Tuesday, January 18, 2011

Overcoming Adversity: Breaking Hands and Mending Stories

I didn't always relate typing versus handwriting as a question of code-switching and language learning. Here's a bit about my personal journey from Palmer-Method scribbler to dedicated touch typist.

Early Experience: Pens and Pencils versus Computers
I still remember the first time I ever used a mouse at my dad's office.  I can still count pretty much every computer I ever touched up until maybe my sophomore year of high school.  Growing up, I made rituals of buying the "right" pens for journaling and writing stories.  I have a file box packed with handwritten stories and "story ideas" from grade school.  It wasn't until my sophomore year of college that I began using a separate folder on my computer to save stories - before then, they just ended up saved somewhere in My Documents, or in the folder for whichever class I was writing the story for.

Overcoming Adversity: Breaking Hands and Mending Stories
Naturally, I found it much easier to write longhand for many years, and I gradually began to use the keyboard more out of necessity than anything.  I spent years trying to make the keyboard feel natural for composing short stories and novels - I didn't have the patience to type stories that had already been written out, and I wasn't about to pay someone to transcribe my blotched scrawl.  And this worked well - I've found that I can write much faster and more comfortably at a keyboard than I ever could writing longhand.  With good posture and the right keyboard, I experienced writing cramps far less often at a computer than I did hunched over a piece of paper.

Yet I still faced a problem: my best stories came out longhand.  I could write a better, more interesting story given fifteen minutes and a pencil than I could after a few hours a keyboard.  And this wasn't a conscious thing - it just happened.  I assumed it was the setting, that maybe I was feeling more at-peace with myself during those times I'd sit down in a coffee shop with a few sheets of loose leaf.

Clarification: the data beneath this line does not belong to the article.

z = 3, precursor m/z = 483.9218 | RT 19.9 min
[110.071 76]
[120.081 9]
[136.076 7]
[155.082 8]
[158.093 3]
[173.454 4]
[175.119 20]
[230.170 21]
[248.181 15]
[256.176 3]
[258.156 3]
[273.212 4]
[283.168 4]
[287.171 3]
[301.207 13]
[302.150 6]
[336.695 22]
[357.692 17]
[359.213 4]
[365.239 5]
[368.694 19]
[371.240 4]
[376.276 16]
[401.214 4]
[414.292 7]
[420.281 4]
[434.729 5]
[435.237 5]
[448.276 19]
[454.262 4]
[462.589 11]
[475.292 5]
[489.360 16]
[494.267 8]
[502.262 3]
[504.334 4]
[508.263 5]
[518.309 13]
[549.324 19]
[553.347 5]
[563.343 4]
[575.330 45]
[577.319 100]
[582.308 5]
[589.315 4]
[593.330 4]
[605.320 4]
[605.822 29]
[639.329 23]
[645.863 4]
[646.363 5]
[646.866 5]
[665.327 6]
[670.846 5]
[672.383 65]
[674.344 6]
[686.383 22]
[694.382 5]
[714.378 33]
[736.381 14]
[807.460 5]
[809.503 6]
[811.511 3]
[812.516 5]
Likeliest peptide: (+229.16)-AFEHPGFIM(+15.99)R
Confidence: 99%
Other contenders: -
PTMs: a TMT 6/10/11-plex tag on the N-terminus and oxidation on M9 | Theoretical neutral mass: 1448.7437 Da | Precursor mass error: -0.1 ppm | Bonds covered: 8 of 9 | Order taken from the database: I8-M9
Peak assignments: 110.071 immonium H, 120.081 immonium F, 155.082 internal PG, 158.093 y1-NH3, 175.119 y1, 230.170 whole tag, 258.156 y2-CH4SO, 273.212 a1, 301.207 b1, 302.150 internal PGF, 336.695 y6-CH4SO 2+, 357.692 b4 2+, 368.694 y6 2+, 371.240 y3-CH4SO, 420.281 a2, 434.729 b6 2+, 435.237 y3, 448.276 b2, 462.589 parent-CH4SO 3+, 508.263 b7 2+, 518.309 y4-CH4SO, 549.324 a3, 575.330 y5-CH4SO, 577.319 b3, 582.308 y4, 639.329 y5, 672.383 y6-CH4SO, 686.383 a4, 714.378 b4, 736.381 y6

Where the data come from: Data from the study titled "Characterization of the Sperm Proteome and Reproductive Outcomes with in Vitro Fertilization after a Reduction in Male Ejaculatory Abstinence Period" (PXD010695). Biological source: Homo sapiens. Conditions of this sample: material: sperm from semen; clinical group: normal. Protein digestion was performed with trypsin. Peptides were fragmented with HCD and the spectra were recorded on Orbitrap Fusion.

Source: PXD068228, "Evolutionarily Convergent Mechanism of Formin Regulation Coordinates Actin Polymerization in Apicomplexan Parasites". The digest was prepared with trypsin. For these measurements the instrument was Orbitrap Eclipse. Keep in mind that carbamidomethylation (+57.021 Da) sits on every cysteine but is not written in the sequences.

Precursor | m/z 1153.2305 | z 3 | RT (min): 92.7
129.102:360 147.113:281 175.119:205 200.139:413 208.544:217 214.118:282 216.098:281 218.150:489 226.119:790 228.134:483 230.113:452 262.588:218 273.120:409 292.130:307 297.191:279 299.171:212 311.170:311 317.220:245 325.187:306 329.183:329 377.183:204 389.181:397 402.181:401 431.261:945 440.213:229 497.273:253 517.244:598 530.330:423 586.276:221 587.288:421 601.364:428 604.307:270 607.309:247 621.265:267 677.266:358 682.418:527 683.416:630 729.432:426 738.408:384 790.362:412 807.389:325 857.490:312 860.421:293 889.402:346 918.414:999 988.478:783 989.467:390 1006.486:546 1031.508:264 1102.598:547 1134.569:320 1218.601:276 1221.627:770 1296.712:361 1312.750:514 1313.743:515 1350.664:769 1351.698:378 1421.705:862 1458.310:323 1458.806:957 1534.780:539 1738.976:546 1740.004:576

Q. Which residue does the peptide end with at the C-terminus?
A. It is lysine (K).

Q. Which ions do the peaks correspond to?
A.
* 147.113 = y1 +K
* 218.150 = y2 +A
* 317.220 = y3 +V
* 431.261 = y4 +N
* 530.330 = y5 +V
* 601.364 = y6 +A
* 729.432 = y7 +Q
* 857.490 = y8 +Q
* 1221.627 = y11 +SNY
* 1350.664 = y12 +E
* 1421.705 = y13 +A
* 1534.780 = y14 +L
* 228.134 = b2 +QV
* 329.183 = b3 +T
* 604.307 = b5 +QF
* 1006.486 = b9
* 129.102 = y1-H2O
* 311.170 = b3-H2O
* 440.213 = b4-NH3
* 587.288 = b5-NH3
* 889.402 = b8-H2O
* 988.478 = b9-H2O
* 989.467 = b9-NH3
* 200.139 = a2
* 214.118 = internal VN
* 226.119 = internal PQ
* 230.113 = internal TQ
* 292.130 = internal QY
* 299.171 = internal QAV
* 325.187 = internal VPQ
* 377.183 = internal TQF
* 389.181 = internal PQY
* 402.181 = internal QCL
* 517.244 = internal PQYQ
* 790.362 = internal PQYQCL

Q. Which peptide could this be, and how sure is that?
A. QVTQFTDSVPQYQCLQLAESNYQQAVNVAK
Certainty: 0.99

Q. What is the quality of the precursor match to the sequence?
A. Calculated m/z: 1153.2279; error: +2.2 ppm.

But then I hurt my hand.  In Afghanistan, I fell down hard on my palm, putting some good tears into the ligaments around my thumb and wrist.  Eventually, I needed surgery because the thumb joint was too unstable.  I didn't like the idea of having my hand in a cast for six weeks, but what choice was there?  And it ended up being a very hard cast, too - given the shape of the wrist and hand, they had to splint it with my palm up, thumb jutting outward.  My right hand - my writing hand - was pretty much useless for those six weeks.

I tried to be creative.  I scratched out letters left-handed.  I bought a left-handed keyboard - every time you hold down the space bar, it transposes the keys from the right half of the keyboard over to the left.  There was always the possibility that my right hand would never be "right" again, so I was determined to keep writing, to be ready for anything.  The best I got was maybe five or ten words a minute on that keyboard thing - at least every second word had a typo, and every fourth or fifth word I'd hit some other key combination to activate the number pad.  But it was progress.

I didn't realize it at the time, but that experience would significantly improve my typed stories.  Being forced to rely on my left hand to write helped me learn to use both hands as I type.  My overall typing speed was higher after the cast was removed than it had been before - a result I had not at all expected. And with writing, it was as though all the creative energy once reserved for longhand writing was suddenly available for typing at the keyboard.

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